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Nanophotonics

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Volume 8, Issue 4

Issues

Prospects and applications of plasmon-exciton interactions in the near-field regime

Natalia Kholmicheva
  • The Center for Photochemical Sciences, Bowling Green State University, Bowling Green, OH 43403, USA
  • Department of Physics, Bowling Green State University, Bowling Green, OH 43403, USA
  • Other articles by this author:
  • De Gruyter OnlineGoogle Scholar
/ Luis Royo Romero
  • The Center for Photochemical Sciences, Bowling Green State University, Bowling Green, OH 43403, USA
  • Department of Physics, Bowling Green State University, Bowling Green, OH 43403, USA
  • Other articles by this author:
  • De Gruyter OnlineGoogle Scholar
/ James Cassidy
  • The Center for Photochemical Sciences, Bowling Green State University, Bowling Green, OH 43403, USA
  • Department of Chemistry, Bowling Green State University, Bowling Green, OH 43403, USA
  • Other articles by this author:
  • De Gruyter OnlineGoogle Scholar
/ Mikhail ZamkovORCID iD: https://orcid.org/0000-0002-8638-2972
Published Online: 2018-11-20 | DOI: https://doi.org/10.1515/nanoph-2018-0143

Abstract

Plasmonics is a rapidly developing field at the boundary of fundamental sciences and device engineering, which exploits the ability of metal nanostructures to concentrate electromagnetic radiation. The principal challenge lies in achieving an efficient conversion of the plasmon-concentrated field into some form of useful energy. To date, a substantial progress has been made within the scientific community in identifying the major pathways of the plasmon energy conversion. Strategies based on the hot electron injection and the near-field energy transfer have already shown promise in a number of proof-of-principle plasmonic architectures. Nevertheless, there are several fundamental questions that need to be addressed in the future to facilitate the transition of plasmonics to a variety of applications in both light amplification and optical detection. Of particular interest is a plasmon-induced resonance energy transfer (PIRET) process that couples the plasmon evanescent field to a semiconductor absorber via dipole-dipole interaction. This relatively unexplored mechanism has emerged as a promising light conversion strategy in the areas of photovoltaics and photocatalysis and represents the main focus of the present minireview. Along these lines, we highlight the key advances in this area and review some of the challenges associated with applications of the PIRET mechanism in nanostructured systems.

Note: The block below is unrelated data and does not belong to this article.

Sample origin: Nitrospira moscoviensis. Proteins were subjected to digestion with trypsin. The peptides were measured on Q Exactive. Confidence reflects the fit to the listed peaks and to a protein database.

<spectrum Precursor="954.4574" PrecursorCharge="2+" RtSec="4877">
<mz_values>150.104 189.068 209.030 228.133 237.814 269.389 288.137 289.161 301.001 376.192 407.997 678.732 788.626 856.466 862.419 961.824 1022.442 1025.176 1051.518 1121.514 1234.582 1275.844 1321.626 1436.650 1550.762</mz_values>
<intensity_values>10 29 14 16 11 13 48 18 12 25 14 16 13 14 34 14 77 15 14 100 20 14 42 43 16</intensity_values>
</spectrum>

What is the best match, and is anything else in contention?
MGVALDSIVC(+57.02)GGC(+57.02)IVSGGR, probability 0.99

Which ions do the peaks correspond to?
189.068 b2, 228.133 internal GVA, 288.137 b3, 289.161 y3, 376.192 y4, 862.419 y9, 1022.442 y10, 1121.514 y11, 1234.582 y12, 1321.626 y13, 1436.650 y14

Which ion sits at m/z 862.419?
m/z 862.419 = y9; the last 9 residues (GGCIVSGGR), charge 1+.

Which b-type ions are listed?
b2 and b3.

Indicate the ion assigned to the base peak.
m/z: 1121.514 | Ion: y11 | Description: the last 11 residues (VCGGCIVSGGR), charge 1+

Keywords: PIRET; plasmon; plasmon-exciton; plasmonics

1 Introduction

Plasmon resonances near metal surfaces allow concentrating the incident radiation far beyond the limits of the geometrical optics [1], [2]. The local enhancement of the electromagnetic (EM) field is particularly prominent in the case of noble metal colloids, the optical extinction coefficients of which surpass those of similar-sized semiconductor or organic counterparts by several orders of magnitude (see Figure 1A) [3], [4], [5], [6], [7], [8], [10], [11]. The benefits of superior extinction characteristics of metals can be used through several strategies that couple the EM field of surface plasmons to semiconductor or molecular absorbers [12], [13]. The ensuing near-field interaction can lead to the transfer of metal energy to the semiconductor material in the form of either hot electrons or excitons. Both mechanisms have potential implications as a strategy for increasing the optical absorption in photovoltaic (PV) and photocatalytic devices [12], [13], [14], [15], [16], [17] or enhancing the photoluminescence (PL) intensity of metal-coupled fluorophores [18], [19], [20]. Other promising applications of plasmon energy conversion include surface-enhanced Raman scattering (SERS), where plasmons enable a nearly single-molecule detection level [21], or SP lasers, where nonlocalized plasmons (surface plasmon polaritons) allow a more compact storage of the optical energy deployable for laser miniaturization [22]. To date, however, the observed experimental benefits of the plasmonic energy conversion are still below their predicted potential. In PV devices, for example, the plasmon enhancement of the optical absorption is often limited to the effect of geometric light scattering [23], whereas in plasmon-enhanced fluorescence applications the enhancement mechanism is subject to the competition with coexisting quenching processes [24]. The experimental gap between the predicted and observed effects of plasmonics is believed to arise from the complex nature of plasmon-exciton interactions [25]. Even in the weak coupling regime, factors such as a random orientation of a semiconductor dipole or a rapid decoherence of collective electron oscillations can readily obscure the underlying enhancement mechanisms.

The excitation and decay of localized plasmons in metal nanoparticles. (A) Extinction cross-sections of common nanoscale sensitizers divided by the NP volume. The comparison highlights superior light-harvesting characteristics of metal NPs relative to semiconductor QDs and organic polymers (P3HT) [3], [4], [5], [6], [7], [8]. Adapted with permission from Ref. [9]. Copyright 2014 American Chemical Society. (B) Timescale of the surface plasmon evolution in noble metal NPs, including stages of plasmon dephasing and light scattering (10–20 fs), hot carrier redistribution (200 fs–1 ps) via electron-electron decay, and electron-phonon cooling (1–10 ps).
Figure 1:

The excitation and decay of localized plasmons in metal nanoparticles.